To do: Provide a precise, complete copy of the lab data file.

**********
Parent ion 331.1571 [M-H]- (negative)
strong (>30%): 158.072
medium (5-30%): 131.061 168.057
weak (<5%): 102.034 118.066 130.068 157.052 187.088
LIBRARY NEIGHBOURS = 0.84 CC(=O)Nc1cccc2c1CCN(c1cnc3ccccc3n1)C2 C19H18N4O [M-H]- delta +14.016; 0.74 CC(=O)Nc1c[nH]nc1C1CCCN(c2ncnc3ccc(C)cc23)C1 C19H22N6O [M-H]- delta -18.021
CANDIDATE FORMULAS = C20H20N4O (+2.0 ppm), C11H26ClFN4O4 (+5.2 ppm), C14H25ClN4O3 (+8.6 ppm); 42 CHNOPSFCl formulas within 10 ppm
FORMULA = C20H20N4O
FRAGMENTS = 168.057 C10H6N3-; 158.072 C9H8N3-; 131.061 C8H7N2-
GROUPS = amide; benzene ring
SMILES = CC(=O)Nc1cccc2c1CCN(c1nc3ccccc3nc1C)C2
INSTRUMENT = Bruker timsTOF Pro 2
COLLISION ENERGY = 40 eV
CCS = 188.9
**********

Parent ion 331.1571 [M-H]- (negative)
strong (>30%): 158.072
medium (5-30%): 131.061 168.057
weak (<5%): 102.034 118.066 130.068 157.052 187.088
LIBRARY NEIGHBOURS = 0.84 CC(=O)Nc1cccc2c1CCN(c1cnc3ccccc3n1)C2 C19H18N4O [M-H]- delta +14.016; 0.74 CC(=O)Nc1c[nH]nc1C1CCCN(c2ncnc3ccc(C)cc23)C1 C19H22N6O [M-H]- delta -18.021
CANDIDATE FORMULAS = C20H20N4O (+2.0 ppm), C11H26ClFN4O4 (+5.2 ppm), C14H25ClN4O3 (+8.6 ppm); 42 CHNOPSFCl formulas within 10 ppm
FORMULA = C20H20N4O
FRAGMENTS = 168.057 C10H6N3-; 158.072 C9H8N3-; 131.061 C8H7N2-
GROUPS = amide; benzene ring
SMILES = CC(=O)Nc1cccc2c1CCN(c1nc3ccccc3nc1C)C2
INSTRUMENT = Bruker timsTOF Pro 2
COLLISION ENERGY = 40 eV
CCS = 188.9